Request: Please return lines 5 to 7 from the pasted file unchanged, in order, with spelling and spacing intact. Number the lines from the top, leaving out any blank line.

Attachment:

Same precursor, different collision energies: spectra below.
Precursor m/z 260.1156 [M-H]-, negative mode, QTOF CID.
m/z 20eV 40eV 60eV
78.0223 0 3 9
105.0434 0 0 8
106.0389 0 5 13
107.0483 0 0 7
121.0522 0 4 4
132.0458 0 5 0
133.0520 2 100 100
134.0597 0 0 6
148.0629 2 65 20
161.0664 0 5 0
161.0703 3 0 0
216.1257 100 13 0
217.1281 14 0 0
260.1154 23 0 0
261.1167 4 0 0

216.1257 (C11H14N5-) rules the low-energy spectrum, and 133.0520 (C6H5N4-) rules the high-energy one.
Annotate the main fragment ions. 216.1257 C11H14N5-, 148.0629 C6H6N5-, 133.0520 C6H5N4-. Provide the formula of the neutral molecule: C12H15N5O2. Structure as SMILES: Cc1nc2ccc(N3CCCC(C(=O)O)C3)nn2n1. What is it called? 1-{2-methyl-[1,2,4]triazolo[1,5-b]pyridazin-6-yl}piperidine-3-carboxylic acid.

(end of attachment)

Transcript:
105.0434 0 0 8
106.0389 0 5 13
107.0483 0 0 7